Interview with Aaron Rand
Long-time Westmounter opens up on his life and local issues
By Nadine Hennelly
Previously published in WestmountMag.ca
Montreal radio host Aaron Rand has been a mainstay on the English-language airwaves for more than 30 years — an impressive record in a competitive industry. To many listeners, his voice is as familiar as those of their own family. Westmount Magazine’s Nadine Hennelly recently caught up with the energetic and affable Rand on a hot, muggy afternoon at the CJAD station. The air conditioning was broken, but Rand remained cool and composed as he did his four-hour afternoon drive-home show, from 3 to 7 p.m. The interview was conducted throughout the show, during commercials and other breaks. And yes, he’s a lot funnier in person that he is on the air. See the full interview in the video below.
Here are excerpts of my interview with Aaron Rand:
What’s a typical day in the life of Aaron Rand?
I’m up at about 7 a.m., read the Gazette, check out the Journal de Montreal, watch taped newscasts from here and the USA if I haven’t watched them the night before. Then I begin scouring my regular list of news, finance, and lifestyle websites, looking for possible story ideas for my radio show that day or later that week. By about noon, I have a phone meeting with my producer to narrow down the story ideas, and he starts chasing interviews and nailing down guests. Right after that I try to find some timely audio or video clips from the night before which I can use at some point during the show. After that, I’ll start putting together some rough ideas for the opening monologue to my show. I’m in the office by about 1:30 p.m., looking to see what new stories have emerged through the course of the day, and then I’m on-air from 3 p.m. until 7 p.m.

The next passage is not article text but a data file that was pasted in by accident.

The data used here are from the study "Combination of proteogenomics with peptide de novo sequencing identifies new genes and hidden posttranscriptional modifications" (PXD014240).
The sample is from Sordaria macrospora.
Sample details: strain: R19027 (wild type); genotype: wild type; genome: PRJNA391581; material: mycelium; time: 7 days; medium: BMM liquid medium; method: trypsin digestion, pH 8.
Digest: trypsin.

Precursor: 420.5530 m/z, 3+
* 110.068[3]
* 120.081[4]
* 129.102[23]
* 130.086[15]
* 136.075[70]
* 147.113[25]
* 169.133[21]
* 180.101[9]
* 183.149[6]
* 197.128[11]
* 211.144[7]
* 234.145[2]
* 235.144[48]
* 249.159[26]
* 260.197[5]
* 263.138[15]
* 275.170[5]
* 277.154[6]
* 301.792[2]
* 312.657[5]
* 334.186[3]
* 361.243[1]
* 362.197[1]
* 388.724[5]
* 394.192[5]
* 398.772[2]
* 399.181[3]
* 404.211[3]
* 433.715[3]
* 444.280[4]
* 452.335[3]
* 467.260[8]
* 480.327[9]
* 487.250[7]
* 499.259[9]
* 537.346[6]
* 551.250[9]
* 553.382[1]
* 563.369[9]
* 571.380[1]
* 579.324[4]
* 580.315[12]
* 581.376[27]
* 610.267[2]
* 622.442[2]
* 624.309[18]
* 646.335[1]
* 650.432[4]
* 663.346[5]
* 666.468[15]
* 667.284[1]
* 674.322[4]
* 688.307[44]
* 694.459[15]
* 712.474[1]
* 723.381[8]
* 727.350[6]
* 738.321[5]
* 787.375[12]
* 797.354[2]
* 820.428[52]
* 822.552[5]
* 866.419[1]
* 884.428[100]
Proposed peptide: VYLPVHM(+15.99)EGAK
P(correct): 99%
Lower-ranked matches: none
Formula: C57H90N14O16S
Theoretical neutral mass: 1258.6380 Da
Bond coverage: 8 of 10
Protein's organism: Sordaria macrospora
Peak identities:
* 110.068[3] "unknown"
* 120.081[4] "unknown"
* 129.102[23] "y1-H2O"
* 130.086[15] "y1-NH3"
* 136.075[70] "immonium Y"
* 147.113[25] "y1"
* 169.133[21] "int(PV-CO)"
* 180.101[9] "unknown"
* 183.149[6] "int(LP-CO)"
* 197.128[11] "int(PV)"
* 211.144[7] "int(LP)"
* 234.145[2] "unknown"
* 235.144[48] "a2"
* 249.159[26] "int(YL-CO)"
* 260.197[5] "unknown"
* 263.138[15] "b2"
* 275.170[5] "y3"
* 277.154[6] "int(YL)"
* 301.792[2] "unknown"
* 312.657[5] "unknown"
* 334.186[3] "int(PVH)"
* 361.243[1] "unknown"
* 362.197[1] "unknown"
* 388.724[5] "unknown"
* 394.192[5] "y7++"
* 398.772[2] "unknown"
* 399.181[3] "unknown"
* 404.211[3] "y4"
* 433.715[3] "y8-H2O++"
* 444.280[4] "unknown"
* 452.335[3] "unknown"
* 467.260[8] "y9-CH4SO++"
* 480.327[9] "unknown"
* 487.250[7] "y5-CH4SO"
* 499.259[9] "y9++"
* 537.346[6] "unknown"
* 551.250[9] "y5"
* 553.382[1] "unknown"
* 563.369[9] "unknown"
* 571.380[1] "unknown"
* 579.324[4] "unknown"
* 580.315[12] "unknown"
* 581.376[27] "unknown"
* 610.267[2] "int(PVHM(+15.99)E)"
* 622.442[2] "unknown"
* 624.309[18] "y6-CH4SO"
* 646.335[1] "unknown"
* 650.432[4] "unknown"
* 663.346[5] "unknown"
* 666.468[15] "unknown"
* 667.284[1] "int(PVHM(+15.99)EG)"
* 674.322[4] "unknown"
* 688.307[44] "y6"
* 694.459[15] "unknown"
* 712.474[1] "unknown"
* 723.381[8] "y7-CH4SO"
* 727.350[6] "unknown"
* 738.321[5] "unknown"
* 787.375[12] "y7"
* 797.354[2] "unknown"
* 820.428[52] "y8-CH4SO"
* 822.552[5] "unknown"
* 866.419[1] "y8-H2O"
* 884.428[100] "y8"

How much of your success do you owe to Montreal? Do you feel you chose Montreal or it chose you?
My parents chose to come here after the war, and outside of a year in Toronto after going to McGill, I’ve spent my entire radio career here. So I owe all my success to the people of this city, and the uniqueness it offers.
How did you wind up living in Westmount?
I had friends who lived here, so I knew the area pretty well. One day while driving around looking at homes, I came across a small house on a beautiful street — Surrey Gardens — that looked perfect and potentially affordable. It wasn’t, but as fate would have it, five years later it was for sale again, and this time I bought it.
What makes living in Westmount unique?
Outside of some of the largest, most expensive, and most beautifully designed and landscaped homes in the city, and the sense of understated elegance that comes with that, it’s just another Montreal neighbourhood. With bigger hills.
Do you like shopping in Westmount?
I enjoy window shopping on Sherbrooke Street West, where new stores seem to be opening pretty regularly. And we’re well served when it comes to ice cream and coffee, so that works for me.
What are some of your favourite Westmount shops or businesses?